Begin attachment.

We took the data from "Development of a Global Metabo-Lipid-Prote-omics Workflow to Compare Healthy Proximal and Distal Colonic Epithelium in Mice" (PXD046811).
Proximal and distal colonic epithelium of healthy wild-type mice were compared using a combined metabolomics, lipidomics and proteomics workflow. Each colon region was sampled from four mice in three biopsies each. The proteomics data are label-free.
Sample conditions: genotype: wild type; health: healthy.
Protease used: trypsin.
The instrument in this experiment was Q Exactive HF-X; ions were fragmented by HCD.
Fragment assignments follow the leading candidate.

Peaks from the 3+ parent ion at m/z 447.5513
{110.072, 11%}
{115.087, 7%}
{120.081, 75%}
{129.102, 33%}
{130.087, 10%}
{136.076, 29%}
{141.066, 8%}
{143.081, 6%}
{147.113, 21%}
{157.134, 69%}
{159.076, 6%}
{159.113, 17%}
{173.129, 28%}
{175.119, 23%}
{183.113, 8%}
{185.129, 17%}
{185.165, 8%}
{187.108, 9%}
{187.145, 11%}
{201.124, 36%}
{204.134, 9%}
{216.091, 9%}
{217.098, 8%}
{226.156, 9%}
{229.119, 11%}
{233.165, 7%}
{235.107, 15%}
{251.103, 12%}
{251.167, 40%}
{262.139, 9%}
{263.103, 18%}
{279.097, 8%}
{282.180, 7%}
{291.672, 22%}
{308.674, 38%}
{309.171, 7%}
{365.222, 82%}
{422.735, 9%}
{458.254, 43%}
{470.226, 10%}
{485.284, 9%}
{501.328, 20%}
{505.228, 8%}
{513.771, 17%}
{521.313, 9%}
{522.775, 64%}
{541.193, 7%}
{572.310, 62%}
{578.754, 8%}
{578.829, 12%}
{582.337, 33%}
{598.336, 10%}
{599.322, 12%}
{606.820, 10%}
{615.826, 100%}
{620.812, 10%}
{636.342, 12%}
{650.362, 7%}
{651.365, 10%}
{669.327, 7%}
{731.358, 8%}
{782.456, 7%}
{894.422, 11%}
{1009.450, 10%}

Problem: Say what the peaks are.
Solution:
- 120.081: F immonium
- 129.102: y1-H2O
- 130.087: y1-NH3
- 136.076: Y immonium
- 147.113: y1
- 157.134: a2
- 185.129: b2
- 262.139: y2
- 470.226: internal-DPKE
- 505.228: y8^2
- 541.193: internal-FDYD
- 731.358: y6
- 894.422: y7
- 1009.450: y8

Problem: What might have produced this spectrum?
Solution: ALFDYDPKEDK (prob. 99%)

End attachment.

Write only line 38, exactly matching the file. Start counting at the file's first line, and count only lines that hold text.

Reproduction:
{263.103, 18%}